Finally, the meeting has arrived.
After many months of phone calls, e-mails, a WebEx demo and other prep work, you walk in the room and sit down with the government security leader and his or her team. Your hand-picked group of rock stars has been waiting for this moment. They even flew in early to practice the PowerPoint presentation.
Your pitch is flawless. The scheduled one hour provides enough time for the perfect balance of fresh content and an open discussion with next steps.
Everything is ready to go.
But, after starting six minutes late because the conference room was fully booked and the last meeting ran over, you go through the formalities of walking around and shaking hands. Your entire team exchanges business cards with a half-dozen government staff, three of whom you don’t recognise.
Polite introductions take eight minutes while also explaining that the Security Operations Center (SOC) supervisor and deputy were called away to an emergency, so Sarah the student intern is sitting in for them.
Your mind starts racing. You think to yourself: There goes our closing pitch for the new ‘xyz’ product for the SOC.
Worst of all, something happens next that really throws you off your ‘A’ game. Just before your team really gets started, the CISO announces that he needs to leave ten or fifteen minutes early to attend to an urgent budget matter.
“Can we get this done in about 30 minutes?”
While your team is mouthing, “no” somehow “sure” comes out of your mouth.
At this point, you decide to ditch the plan and go with your instincts. You turn to the government security leaders in the room and say, “So what’s on your mind?”
The meeting goes downhill from there.
An hour later you’re standing outside with your team, scratching your head and wondering what happened. What seemed like a perfect opportunity now appears to be a misguided adventure. The team looks at you and says, “Where do we go from here?”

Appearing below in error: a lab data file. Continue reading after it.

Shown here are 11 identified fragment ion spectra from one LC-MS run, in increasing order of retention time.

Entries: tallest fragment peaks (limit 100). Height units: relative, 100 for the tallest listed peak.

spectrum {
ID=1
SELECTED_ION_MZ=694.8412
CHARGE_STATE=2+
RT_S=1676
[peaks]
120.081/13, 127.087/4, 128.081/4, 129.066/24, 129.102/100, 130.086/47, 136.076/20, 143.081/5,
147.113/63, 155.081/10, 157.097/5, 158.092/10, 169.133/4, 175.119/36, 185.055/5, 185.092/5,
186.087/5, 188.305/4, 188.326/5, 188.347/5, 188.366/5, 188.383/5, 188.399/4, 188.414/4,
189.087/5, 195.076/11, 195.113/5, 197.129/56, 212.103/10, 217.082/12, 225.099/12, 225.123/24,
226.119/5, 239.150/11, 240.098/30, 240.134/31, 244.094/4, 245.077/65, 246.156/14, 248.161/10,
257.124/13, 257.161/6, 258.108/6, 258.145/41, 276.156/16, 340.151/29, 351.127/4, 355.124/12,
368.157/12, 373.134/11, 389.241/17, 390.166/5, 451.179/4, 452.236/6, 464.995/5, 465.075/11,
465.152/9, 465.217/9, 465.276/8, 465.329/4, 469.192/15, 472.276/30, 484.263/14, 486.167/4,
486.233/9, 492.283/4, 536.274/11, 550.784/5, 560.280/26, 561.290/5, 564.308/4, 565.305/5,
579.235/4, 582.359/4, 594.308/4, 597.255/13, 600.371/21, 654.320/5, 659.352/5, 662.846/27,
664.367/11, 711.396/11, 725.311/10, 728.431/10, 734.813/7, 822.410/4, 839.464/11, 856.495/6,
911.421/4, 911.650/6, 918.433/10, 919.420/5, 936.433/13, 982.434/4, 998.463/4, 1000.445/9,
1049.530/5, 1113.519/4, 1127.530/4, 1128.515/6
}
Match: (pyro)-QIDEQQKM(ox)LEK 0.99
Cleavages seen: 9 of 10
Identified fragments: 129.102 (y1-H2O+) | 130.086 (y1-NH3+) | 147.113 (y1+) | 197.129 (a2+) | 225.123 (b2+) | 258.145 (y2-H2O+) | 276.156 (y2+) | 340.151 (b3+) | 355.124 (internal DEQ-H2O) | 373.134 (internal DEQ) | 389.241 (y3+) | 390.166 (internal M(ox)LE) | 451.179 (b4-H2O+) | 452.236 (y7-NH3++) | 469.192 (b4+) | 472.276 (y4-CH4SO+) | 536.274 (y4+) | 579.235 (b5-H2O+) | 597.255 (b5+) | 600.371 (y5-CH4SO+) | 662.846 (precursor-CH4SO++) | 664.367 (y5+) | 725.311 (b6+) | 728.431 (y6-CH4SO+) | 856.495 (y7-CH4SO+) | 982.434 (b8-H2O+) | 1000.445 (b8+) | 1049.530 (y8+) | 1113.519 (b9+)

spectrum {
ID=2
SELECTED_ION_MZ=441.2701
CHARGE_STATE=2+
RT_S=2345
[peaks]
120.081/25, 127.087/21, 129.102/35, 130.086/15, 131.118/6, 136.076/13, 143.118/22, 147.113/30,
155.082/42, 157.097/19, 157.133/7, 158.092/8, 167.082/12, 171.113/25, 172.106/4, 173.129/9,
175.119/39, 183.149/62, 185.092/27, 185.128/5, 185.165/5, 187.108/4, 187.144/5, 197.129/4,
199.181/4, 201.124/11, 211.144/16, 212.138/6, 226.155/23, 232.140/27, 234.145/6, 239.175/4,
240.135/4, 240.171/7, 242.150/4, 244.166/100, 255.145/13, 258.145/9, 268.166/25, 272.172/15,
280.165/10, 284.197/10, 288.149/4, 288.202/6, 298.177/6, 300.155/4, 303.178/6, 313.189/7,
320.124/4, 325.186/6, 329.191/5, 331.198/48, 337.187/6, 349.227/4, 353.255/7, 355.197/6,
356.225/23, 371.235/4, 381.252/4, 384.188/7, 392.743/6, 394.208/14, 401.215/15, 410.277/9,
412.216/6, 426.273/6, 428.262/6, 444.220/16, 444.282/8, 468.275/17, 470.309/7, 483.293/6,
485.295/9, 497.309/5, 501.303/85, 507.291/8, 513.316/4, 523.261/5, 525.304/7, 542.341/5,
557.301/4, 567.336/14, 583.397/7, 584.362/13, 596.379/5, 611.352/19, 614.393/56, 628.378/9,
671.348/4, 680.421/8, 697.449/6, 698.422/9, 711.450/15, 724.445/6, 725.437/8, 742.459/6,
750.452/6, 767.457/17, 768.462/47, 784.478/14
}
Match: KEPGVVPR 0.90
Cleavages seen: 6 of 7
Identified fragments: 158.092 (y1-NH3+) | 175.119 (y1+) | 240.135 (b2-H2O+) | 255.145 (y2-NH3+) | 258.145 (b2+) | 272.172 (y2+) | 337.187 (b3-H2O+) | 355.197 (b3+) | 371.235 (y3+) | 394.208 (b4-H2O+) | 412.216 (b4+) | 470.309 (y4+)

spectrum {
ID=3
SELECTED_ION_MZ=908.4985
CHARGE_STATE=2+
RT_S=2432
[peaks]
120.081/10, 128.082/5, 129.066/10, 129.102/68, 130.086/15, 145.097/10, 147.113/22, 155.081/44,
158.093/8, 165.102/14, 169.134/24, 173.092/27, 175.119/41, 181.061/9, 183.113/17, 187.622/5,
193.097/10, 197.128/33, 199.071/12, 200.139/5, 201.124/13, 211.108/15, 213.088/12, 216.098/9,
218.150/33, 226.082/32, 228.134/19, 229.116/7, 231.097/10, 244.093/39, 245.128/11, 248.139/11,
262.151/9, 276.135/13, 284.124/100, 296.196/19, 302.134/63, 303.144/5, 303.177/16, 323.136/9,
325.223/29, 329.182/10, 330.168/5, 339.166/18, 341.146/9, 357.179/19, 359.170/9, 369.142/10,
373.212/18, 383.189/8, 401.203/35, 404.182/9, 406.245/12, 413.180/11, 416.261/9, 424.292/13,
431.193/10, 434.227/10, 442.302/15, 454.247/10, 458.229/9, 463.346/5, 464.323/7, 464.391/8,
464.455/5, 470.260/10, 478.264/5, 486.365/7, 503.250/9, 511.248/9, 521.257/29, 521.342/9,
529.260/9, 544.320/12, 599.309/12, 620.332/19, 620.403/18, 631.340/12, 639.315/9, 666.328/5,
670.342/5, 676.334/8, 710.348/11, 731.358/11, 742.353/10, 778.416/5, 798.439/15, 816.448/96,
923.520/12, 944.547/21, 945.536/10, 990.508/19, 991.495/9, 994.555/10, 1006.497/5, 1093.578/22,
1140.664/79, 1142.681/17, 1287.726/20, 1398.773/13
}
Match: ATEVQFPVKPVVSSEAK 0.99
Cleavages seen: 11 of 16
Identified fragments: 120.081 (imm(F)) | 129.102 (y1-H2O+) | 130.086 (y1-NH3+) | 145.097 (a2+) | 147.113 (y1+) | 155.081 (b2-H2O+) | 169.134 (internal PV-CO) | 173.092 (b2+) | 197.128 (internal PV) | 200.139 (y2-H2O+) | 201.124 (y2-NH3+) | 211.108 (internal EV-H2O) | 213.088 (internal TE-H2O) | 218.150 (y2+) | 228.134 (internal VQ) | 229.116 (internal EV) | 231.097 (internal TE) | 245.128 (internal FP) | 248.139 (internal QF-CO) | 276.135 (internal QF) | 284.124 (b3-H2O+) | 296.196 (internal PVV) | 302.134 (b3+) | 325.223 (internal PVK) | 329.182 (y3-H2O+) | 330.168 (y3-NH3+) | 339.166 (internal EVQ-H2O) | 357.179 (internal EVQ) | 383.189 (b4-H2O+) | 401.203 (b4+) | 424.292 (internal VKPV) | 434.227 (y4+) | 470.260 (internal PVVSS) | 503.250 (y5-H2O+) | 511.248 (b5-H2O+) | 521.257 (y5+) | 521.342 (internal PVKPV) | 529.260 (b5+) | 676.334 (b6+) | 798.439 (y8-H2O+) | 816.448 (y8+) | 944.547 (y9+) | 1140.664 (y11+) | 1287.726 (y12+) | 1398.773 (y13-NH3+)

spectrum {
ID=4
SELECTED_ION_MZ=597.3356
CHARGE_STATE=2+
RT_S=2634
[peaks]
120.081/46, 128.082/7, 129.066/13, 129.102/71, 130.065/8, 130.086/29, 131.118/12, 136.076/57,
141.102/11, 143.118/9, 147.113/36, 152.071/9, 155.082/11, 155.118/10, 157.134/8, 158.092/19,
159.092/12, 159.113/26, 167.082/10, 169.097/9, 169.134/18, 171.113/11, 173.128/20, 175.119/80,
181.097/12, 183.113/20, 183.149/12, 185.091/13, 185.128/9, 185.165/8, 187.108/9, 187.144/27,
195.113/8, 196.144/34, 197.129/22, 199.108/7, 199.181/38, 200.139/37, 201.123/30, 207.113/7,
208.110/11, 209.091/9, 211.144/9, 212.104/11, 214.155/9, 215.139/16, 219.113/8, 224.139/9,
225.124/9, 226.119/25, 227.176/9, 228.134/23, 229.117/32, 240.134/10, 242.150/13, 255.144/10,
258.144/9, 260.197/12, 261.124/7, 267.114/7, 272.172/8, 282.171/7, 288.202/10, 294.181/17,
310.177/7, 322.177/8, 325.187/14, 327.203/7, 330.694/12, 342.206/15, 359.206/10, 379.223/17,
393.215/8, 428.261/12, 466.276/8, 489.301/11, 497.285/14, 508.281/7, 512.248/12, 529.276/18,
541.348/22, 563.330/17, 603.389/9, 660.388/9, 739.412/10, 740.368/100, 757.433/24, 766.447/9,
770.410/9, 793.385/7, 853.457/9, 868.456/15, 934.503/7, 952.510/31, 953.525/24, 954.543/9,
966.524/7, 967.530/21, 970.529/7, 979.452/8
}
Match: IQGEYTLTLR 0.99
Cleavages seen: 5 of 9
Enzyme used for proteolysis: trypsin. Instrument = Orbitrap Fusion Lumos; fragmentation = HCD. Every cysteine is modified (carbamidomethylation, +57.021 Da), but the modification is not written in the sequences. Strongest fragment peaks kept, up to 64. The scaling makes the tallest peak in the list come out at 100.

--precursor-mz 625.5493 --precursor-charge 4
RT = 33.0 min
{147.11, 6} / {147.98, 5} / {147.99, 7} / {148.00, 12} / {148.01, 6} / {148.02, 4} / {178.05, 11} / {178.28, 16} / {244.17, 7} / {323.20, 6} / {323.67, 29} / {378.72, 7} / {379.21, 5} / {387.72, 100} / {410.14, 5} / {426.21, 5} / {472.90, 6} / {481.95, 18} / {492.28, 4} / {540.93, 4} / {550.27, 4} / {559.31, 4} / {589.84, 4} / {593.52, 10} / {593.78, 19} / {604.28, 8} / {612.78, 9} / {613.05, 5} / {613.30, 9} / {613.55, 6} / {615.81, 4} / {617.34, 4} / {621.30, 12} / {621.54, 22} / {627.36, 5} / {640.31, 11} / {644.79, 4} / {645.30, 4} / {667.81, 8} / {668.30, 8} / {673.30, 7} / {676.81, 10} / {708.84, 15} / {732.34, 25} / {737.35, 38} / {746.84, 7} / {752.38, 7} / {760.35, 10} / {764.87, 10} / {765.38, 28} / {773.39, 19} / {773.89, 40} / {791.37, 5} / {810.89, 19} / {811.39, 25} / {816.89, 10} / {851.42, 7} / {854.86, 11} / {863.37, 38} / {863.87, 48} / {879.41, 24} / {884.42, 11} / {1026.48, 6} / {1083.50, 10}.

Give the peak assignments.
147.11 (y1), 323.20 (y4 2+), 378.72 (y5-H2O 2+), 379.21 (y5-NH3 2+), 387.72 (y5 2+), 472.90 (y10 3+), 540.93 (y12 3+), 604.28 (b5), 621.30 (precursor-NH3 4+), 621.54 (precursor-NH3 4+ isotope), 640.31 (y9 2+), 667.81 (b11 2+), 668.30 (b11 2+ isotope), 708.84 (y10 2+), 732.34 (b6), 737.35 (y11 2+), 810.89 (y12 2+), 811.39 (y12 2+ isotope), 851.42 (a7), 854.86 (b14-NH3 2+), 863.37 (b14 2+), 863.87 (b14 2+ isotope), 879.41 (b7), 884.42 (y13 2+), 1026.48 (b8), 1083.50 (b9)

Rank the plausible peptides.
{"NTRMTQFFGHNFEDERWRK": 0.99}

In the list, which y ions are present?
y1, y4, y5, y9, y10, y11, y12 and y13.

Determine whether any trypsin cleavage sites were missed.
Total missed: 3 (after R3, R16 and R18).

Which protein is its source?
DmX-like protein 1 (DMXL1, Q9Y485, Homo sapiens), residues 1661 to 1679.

Fiction or fact?
The scene depicted above should be historical fiction. Nevertheless, it happens way too often to be a coincidence. I’ve been there in hundreds of meetings with vendors as a Michigan Government CIO, CISO, CTO and CSO, as well as in federal situations as an NSA employee. I’ve also seen similar things from the vendor’s side of things with companies like Security Mentor, ManTech and Lockheed Martin (formerly Loral Aerospace).
My experiences are not unique. Almost every private sector company that sells to or supports government enterprises has experienced frustrations with the way business is conducted in government.
But frustrations abound on the public sector side of the fence as well. I have heard too many CxOs share stories about vendors who “just don’t seem to get it.”
Occasionally, personal friendships, career experiences or “tell all” books allow us to walk a mile in the shoes of the other side. Nevertheless, easy answers to bridge the vendor—enterprise CxO divide often remain difficult to implement in practice.
So what are common gotchas that can hinder security and technology vendor professionals when relating to government clients? What is on the minds of government leaders that rarely, if ever, get discussed with vendors? And, most importantly, what are some potential solutions and back-up plans that can help strengthen relationships and prevent misunderstandings from becoming a major train-wreck?
In a previous post, I described why it is so hard for security startups to get government customers. This time, I would like to offer some thoughts about the things government security pros expect top-notch security vendors to already know—even though these words remain unspoken. I’ll include my advice and suggest some ways to address the issues.
Seven government security leader thoughts – and practical advice to help you read their minds
Government security leader thought #1: “Do I really know you or your company?”
Most CISOs have a strong network of professionals and companies in the industry that they know and trust. If you are not on that list, or even if your company is on the list but you don’t know the specific person or team, don’t act as if you are life-long pals.
My advice: As you meet for the first time on the phone, present a WebEx demo or walk in the room for an in-person meeting, be genuine and don’t misrepresent mutual contacts, friends or experiences. Building trust takes time, and you probably won’t do it in a first few meetings.